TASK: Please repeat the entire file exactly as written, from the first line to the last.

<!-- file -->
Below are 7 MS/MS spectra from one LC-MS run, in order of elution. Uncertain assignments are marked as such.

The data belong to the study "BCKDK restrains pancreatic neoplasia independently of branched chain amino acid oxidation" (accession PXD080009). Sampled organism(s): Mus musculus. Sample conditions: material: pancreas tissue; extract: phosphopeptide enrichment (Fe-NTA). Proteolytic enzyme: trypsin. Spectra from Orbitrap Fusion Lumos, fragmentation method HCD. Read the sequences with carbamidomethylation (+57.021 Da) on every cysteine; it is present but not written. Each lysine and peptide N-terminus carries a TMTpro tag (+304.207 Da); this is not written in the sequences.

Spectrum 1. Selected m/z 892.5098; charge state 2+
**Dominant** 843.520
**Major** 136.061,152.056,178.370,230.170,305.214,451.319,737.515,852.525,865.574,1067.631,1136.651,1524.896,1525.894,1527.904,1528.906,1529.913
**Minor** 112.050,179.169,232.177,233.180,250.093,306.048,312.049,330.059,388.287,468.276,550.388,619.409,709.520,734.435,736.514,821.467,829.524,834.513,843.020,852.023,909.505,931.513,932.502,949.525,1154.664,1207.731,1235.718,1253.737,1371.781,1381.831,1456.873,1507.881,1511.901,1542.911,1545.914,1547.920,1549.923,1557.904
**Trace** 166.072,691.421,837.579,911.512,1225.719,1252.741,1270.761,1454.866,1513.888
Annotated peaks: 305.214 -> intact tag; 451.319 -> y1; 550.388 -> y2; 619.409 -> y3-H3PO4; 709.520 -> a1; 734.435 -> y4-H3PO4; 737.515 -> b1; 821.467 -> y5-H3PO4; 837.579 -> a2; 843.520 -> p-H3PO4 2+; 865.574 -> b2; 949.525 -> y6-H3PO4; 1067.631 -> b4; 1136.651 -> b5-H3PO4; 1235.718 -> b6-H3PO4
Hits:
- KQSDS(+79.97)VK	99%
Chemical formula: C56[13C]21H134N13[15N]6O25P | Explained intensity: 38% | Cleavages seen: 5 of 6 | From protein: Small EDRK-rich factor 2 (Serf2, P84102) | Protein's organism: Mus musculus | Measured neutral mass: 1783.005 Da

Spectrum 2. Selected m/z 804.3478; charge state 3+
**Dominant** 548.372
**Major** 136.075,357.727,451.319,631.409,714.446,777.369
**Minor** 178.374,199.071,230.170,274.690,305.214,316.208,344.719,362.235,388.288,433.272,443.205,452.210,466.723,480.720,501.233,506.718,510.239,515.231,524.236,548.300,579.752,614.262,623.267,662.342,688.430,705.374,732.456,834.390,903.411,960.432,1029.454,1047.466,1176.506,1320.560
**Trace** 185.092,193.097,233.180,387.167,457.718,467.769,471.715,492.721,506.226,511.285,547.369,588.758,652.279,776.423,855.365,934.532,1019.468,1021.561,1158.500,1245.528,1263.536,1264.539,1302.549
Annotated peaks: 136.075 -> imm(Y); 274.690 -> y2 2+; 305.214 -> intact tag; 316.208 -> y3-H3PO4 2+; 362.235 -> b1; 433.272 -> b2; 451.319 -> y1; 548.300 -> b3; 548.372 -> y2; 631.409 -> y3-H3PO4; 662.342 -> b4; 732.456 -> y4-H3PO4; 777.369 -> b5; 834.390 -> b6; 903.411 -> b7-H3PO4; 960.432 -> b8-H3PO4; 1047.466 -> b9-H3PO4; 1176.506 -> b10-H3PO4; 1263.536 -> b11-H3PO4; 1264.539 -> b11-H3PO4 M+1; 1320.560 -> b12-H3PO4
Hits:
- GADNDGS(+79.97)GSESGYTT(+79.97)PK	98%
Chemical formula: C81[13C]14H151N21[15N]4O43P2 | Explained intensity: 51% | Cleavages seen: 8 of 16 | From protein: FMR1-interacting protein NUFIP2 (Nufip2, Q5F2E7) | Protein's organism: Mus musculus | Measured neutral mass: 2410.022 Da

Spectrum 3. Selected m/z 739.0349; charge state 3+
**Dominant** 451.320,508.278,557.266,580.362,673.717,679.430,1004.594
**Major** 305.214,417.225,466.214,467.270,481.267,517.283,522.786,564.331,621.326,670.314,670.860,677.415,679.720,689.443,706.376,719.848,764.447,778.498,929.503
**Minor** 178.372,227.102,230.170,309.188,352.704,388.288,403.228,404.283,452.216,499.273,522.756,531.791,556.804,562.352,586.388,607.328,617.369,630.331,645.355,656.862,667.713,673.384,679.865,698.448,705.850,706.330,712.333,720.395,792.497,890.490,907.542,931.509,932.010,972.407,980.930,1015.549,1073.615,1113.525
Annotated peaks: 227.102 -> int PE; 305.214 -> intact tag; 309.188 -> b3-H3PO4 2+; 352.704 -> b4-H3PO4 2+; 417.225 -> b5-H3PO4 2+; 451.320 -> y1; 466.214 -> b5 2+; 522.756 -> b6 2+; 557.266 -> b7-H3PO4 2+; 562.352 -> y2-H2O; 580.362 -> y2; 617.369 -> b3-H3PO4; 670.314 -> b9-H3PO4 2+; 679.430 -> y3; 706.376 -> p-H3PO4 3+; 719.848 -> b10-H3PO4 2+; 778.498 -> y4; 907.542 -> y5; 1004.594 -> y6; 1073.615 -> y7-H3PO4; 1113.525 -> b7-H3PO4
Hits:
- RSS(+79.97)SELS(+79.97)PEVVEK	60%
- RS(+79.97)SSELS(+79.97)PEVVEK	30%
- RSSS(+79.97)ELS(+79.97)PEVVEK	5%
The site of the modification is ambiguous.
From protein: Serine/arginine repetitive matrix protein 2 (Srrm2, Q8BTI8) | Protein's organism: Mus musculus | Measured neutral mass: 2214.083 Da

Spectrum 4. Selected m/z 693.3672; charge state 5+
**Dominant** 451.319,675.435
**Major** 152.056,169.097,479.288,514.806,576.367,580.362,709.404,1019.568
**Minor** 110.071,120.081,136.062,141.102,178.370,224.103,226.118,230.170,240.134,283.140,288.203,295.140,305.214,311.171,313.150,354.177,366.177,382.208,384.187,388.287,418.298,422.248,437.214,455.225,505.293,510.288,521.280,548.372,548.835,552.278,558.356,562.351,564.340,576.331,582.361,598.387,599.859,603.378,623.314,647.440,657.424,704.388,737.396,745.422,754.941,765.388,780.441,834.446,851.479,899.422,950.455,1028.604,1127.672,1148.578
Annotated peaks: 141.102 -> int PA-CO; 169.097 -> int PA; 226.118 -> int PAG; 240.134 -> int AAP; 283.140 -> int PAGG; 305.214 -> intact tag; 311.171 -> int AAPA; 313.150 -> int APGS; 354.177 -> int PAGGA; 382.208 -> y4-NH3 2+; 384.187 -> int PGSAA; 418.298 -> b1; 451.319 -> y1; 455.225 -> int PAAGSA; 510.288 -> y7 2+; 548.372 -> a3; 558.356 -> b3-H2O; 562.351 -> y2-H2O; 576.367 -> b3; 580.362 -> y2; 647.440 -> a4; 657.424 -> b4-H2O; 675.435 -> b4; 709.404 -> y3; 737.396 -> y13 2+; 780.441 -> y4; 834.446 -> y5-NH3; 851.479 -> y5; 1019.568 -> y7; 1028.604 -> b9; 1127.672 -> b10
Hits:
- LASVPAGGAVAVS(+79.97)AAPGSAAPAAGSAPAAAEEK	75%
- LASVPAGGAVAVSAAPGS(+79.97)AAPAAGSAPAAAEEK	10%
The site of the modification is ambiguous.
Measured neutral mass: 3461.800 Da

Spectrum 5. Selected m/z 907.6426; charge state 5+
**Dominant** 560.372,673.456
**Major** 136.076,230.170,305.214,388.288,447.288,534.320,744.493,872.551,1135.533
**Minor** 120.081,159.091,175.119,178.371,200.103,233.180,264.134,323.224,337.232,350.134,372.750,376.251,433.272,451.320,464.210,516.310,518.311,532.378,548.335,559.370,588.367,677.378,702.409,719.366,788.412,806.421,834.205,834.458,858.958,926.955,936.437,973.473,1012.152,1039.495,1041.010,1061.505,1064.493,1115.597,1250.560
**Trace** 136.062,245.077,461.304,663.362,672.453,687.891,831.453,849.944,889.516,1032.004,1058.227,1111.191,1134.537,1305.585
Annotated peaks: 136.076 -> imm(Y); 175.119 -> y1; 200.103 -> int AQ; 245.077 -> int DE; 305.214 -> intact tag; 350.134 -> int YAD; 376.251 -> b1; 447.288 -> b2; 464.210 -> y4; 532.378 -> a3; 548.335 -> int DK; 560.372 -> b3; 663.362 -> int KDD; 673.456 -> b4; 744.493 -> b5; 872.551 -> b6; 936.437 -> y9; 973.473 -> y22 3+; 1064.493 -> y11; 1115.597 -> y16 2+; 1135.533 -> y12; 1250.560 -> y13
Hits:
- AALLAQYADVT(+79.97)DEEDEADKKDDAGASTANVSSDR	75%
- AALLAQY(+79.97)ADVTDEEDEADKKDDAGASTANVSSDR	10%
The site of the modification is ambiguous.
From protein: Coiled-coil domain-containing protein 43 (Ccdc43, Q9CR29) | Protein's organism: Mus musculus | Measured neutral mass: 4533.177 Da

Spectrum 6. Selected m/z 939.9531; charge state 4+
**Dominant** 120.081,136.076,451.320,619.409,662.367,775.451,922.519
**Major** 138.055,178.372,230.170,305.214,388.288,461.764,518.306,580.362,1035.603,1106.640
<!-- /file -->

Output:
Below are 7 MS/MS spectra from one LC-MS run, in order of elution. Uncertain assignments are marked as such.

The data belong to the study "BCKDK restrains pancreatic neoplasia independently of branched chain amino acid oxidation" (accession PXD080009). Sampled organism(s): Mus musculus. Sample conditions: material: pancreas tissue; extract: phosphopeptide enrichment (Fe-NTA). Proteolytic enzyme: trypsin. Spectra from Orbitrap Fusion Lumos, fragmentation method HCD. Read the sequences with carbamidomethylation (+57.021 Da) on every cysteine; it is present but not written. Each lysine and peptide N-terminus carries a TMTpro tag (+304.207 Da); this is not written in the sequences.

Spectrum 1. Selected m/z 892.5098; charge state 2+
**Dominant** 843.520
**Major** 136.061,152.056,178.370,230.170,305.214,451.319,737.515,852.525,865.574,1067.631,1136.651,1524.896,1525.894,1527.904,1528.906,1529.913
**Minor** 112.050,179.169,232.177,233.180,250.093,306.048,312.049,330.059,388.287,468.276,550.388,619.409,709.520,734.435,736.514,821.467,829.524,834.513,843.020,852.023,909.505,931.513,932.502,949.525,1154.664,1207.731,1235.718,1253.737,1371.781,1381.831,1456.873,1507.881,1511.901,1542.911,1545.914,1547.920,1549.923,1557.904
**Trace** 166.072,691.421,837.579,911.512,1225.719,1252.741,1270.761,1454.866,1513.888
Annotated peaks: 305.214 -> intact tag; 451.319 -> y1; 550.388 -> y2; 619.409 -> y3-H3PO4; 709.520 -> a1; 734.435 -> y4-H3PO4; 737.515 -> b1; 821.467 -> y5-H3PO4; 837.579 -> a2; 843.520 -> p-H3PO4 2+; 865.574 -> b2; 949.525 -> y6-H3PO4; 1067.631 -> b4; 1136.651 -> b5-H3PO4; 1235.718 -> b6-H3PO4
Hits:
- KQSDS(+79.97)VK	99%
Chemical formula: C56[13C]21H134N13[15N]6O25P | Explained intensity: 38% | Cleavages seen: 5 of 6 | From protein: Small EDRK-rich factor 2 (Serf2, P84102) | Protein's organism: Mus musculus | Measured neutral mass: 1783.005 Da

Spectrum 2. Selected m/z 804.3478; charge state 3+
**Dominant** 548.372
**Major** 136.075,357.727,451.319,631.409,714.446,777.369
**Minor** 178.374,199.071,230.170,274.690,305.214,316.208,344.719,362.235,388.288,433.272,443.205,452.210,466.723,480.720,501.233,506.718,510.239,515.231,524.236,548.300,579.752,614.262,623.267,662.342,688.430,705.374,732.456,834.390,903.411,960.432,1029.454,1047.466,1176.506,1320.560
**Trace** 185.092,193.097,233.180,387.167,457.718,467.769,471.715,492.721,506.226,511.285,547.369,588.758,652.279,776.423,855.365,934.532,1019.468,1021.561,1158.500,1245.528,1263.536,1264.539,1302.549
Annotated peaks: 136.075 -> imm(Y); 274.690 -> y2 2+; 305.214 -> intact tag; 316.208 -> y3-H3PO4 2+; 362.235 -> b1; 433.272 -> b2; 451.319 -> y1; 548.300 -> b3; 548.372 -> y2; 631.409 -> y3-H3PO4; 662.342 -> b4; 732.456 -> y4-H3PO4; 777.369 -> b5; 834.390 -> b6; 903.411 -> b7-H3PO4; 960.432 -> b8-H3PO4; 1047.466 -> b9-H3PO4; 1176.506 -> b10-H3PO4; 1263.536 -> b11-H3PO4; 1264.539 -> b11-H3PO4 M+1; 1320.560 -> b12-H3PO4
Hits:
- GADNDGS(+79.97)GSESGYTT(+79.97)PK	98%
Chemical formula: C81[13C]14H151N21[15N]4O43P2 | Explained intensity: 51% | Cleavages seen: 8 of 16 | From protein: FMR1-interacting protein NUFIP2 (Nufip2, Q5F2E7) | Protein's organism: Mus musculus | Measured neutral mass: 2410.022 Da

Spectrum 3. Selected m/z 739.0349; charge state 3+
**Dominant** 451.320,508.278,557.266,580.362,673.717,679.430,1004.594
**Major** 305.214,417.225,466.214,467.270,481.267,517.283,522.786,564.331,621.326,670.314,670.860,677.415,679.720,689.443,706.376,719.848,764.447,778.498,929.503
**Minor** 178.372,227.102,230.170,309.188,352.704,388.288,403.228,404.283,452.216,499.273,522.756,531.791,556.804,562.352,586.388,607.328,617.369,630.331,645.355,656.862,667.713,673.384,679.865,698.448,705.850,706.330,712.333,720.395,792.497,890.490,907.542,931.509,932.010,972.407,980.930,1015.549,1073.615,1113.525
Annotated peaks: 227.102 -> int PE; 305.214 -> intact tag; 309.188 -> b3-H3PO4 2+; 352.704 -> b4-H3PO4 2+; 417.225 -> b5-H3PO4 2+; 451.320 -> y1; 466.214 -> b5 2+; 522.756 -> b6 2+; 557.266 -> b7-H3PO4 2+; 562.352 -> y2-H2O; 580.362 -> y2; 617.369 -> b3-H3PO4; 670.314 -> b9-H3PO4 2+; 679.430 -> y3; 706.376 -> p-H3PO4 3+; 719.848 -> b10-H3PO4 2+; 778.498 -> y4; 907.542 -> y5; 1004.594 -> y6; 1073.615 -> y7-H3PO4; 1113.525 -> b7-H3PO4
Hits:
- RSS(+79.97)SELS(+79.97)PEVVEK	60%
- RS(+79.97)SSELS(+79.97)PEVVEK	30%
- RSSS(+79.97)ELS(+79.97)PEVVEK	5%
The site of the modification is ambiguous.
From protein: Serine/arginine repetitive matrix protein 2 (Srrm2, Q8BTI8) | Protein's organism: Mus musculus | Measured neutral mass: 2214.083 Da

Spectrum 4. Selected m/z 693.3672; charge state 5+
**Dominant** 451.319,675.435
**Major** 152.056,169.097,479.288,514.806,576.367,580.362,709.404,1019.568
**Minor** 110.071,120.081,136.062,141.102,178.370,224.103,226.118,230.170,240.134,283.140,288.203,295.140,305.214,311.171,313.150,354.177,366.177,382.208,384.187,388.287,418.298,422.248,437.214,455.225,505.293,510.288,521.280,548.372,548.835,552.278,558.356,562.351,564.340,576.331,582.361,598.387,599.859,603.378,623.314,647.440,657.424,704.388,737.396,745.422,754.941,765.388,780.441,834.446,851.479,899.422,950.455,1028.604,1127.672,1148.578
Annotated peaks: 141.102 -> int PA-CO; 169.097 -> int PA; 226.118 -> int PAG; 240.134 -> int AAP; 283.140 -> int PAGG; 305.214 -> intact tag; 311.171 -> int AAPA; 313.150 -> int APGS; 354.177 -> int PAGGA; 382.208 -> y4-NH3 2+; 384.187 -> int PGSAA; 418.298 -> b1; 451.319 -> y1; 455.225 -> int PAAGSA; 510.288 -> y7 2+; 548.372 -> a3; 558.356 -> b3-H2O; 562.351 -> y2-H2O; 576.367 -> b3; 580.362 -> y2; 647.440 -> a4; 657.424 -> b4-H2O; 675.435 -> b4; 709.404 -> y3; 737.396 -> y13 2+; 780.441 -> y4; 834.446 -> y5-NH3; 851.479 -> y5; 1019.568 -> y7; 1028.604 -> b9; 1127.672 -> b10
Hits:
- LASVPAGGAVAVS(+79.97)AAPGSAAPAAGSAPAAAEEK	75%
- LASVPAGGAVAVSAAPGS(+79.97)AAPAAGSAPAAAEEK	10%
The site of the modification is ambiguous.
Measured neutral mass: 3461.800 Da

Spectrum 5. Selected m/z 907.6426; charge state 5+
**Dominant** 560.372,673.456
**Major** 136.076,230.170,305.214,388.288,447.288,534.320,744.493,872.551,1135.533
**Minor** 120.081,159.091,175.119,178.371,200.103,233.180,264.134,323.224,337.232,350.134,372.750,376.251,433.272,451.320,464.210,516.310,518.311,532.378,548.335,559.370,588.367,677.378,702.409,719.366,788.412,806.421,834.205,834.458,858.958,926.955,936.437,973.473,1012.152,1039.495,1041.010,1061.505,1064.493,1115.597,1250.560
**Trace** 136.062,245.077,461.304,663.362,672.453,687.891,831.453,849.944,889.516,1032.004,1058.227,1111.191,1134.537,1305.585
Annotated peaks: 136.076 -> imm(Y); 175.119 -> y1; 200.103 -> int AQ; 245.077 -> int DE; 305.214 -> intact tag; 350.134 -> int YAD; 376.251 -> b1; 447.288 -> b2; 464.210 -> y4; 532.378 -> a3; 548.335 -> int DK; 560.372 -> b3; 663.362 -> int KDD; 673.456 -> b4; 744.493 -> b5; 872.551 -> b6; 936.437 -> y9; 973.473 -> y22 3+; 1064.493 -> y11; 1115.597 -> y16 2+; 1135.533 -> y12; 1250.560 -> y13
Hits:
- AALLAQYADVT(+79.97)DEEDEADKKDDAGASTANVSSDR	75%
- AALLAQY(+79.97)ADVTDEEDEADKKDDAGASTANVSSDR	10%
The site of the modification is ambiguous.
From protein: Coiled-coil domain-containing protein 43 (Ccdc43, Q9CR29) | Protein's organism: Mus musculus | Measured neutral mass: 4533.177 Da

Spectrum 6. Selected m/z 939.9531; charge state 4+
**Dominant** 120.081,136.076,451.320,619.409,662.367,775.451,922.519
**Major** 138.055,178.372,230.170,305.214,388.288,461.764,518.306,580.362,1035.603,1106.640